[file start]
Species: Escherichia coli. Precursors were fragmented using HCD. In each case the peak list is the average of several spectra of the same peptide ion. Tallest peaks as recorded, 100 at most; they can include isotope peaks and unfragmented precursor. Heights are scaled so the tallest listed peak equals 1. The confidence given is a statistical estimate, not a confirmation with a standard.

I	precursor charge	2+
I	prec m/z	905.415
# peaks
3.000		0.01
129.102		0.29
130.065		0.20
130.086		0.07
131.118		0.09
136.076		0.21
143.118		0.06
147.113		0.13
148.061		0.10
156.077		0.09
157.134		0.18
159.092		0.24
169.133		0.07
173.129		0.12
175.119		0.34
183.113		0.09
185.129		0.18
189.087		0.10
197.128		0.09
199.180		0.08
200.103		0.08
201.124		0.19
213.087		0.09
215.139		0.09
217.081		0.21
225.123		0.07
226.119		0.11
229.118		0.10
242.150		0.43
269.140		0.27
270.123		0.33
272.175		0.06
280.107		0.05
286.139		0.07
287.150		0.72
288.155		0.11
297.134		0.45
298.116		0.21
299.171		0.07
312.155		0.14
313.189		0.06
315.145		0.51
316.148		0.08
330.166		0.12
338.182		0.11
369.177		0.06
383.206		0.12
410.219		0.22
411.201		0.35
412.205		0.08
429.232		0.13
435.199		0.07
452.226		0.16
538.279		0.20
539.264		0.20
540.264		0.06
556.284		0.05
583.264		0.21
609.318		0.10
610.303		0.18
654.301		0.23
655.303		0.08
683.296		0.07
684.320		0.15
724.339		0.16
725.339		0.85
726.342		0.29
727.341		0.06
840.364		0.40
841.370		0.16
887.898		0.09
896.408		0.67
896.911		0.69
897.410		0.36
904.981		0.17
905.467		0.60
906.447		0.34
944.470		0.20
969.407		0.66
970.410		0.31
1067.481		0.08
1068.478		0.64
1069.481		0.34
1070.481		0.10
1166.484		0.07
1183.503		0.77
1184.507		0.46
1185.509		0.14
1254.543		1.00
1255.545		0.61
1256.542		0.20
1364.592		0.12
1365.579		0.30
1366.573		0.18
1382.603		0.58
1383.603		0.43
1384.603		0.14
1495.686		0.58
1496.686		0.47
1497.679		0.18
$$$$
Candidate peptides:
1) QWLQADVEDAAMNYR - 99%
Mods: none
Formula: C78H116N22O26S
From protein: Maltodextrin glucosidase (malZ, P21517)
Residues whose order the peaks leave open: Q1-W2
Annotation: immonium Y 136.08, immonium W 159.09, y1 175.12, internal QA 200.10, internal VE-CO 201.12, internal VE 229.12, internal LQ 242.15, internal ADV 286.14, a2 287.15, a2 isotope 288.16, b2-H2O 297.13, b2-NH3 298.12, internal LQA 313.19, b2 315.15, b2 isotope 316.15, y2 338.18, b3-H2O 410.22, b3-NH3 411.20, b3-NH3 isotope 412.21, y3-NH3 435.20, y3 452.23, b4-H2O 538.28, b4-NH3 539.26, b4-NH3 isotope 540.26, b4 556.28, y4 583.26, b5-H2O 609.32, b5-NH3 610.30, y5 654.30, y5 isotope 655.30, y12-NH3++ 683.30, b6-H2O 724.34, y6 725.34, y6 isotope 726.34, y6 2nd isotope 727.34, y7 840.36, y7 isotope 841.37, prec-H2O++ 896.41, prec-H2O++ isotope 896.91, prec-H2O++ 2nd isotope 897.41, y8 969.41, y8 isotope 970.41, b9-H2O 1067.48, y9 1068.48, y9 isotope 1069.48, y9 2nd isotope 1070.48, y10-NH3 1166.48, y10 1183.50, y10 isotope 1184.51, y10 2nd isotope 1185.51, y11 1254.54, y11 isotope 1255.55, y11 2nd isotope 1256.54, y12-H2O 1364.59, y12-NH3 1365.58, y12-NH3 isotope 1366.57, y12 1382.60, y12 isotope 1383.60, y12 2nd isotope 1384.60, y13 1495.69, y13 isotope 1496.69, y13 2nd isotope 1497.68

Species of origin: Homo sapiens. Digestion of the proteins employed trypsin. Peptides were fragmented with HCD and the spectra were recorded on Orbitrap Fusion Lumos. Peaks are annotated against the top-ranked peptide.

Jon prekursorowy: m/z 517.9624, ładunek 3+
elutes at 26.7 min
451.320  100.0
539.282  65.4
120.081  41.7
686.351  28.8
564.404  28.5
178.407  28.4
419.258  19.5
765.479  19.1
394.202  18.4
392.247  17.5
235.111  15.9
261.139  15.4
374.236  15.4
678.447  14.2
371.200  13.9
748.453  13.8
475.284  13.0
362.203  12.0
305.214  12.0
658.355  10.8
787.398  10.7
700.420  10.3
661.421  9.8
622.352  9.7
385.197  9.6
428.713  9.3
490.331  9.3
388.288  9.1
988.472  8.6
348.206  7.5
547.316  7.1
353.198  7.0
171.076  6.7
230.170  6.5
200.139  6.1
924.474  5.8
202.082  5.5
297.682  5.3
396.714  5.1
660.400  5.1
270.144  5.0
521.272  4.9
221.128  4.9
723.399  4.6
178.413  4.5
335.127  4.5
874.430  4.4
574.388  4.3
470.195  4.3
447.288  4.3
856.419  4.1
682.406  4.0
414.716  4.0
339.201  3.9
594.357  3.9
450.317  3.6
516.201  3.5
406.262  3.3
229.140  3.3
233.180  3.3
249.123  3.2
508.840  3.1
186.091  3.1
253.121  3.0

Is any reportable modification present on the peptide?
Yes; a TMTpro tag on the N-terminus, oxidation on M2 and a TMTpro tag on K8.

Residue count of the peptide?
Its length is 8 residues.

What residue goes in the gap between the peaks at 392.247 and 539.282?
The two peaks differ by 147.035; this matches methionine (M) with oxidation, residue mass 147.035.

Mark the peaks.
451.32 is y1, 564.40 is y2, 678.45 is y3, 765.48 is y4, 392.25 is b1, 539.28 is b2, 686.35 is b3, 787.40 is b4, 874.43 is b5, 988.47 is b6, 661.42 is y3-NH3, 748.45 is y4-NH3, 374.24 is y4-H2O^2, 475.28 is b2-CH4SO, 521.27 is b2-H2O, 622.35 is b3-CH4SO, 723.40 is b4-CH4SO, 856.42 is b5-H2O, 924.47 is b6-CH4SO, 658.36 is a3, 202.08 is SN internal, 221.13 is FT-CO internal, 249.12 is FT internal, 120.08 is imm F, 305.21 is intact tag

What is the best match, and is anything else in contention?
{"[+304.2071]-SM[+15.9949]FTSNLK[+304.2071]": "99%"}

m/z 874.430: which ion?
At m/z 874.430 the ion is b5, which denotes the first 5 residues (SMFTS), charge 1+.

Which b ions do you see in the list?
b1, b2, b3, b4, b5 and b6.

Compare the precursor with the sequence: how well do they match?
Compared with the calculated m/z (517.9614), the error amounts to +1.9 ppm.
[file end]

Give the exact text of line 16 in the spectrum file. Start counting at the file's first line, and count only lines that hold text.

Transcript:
159.092		0.24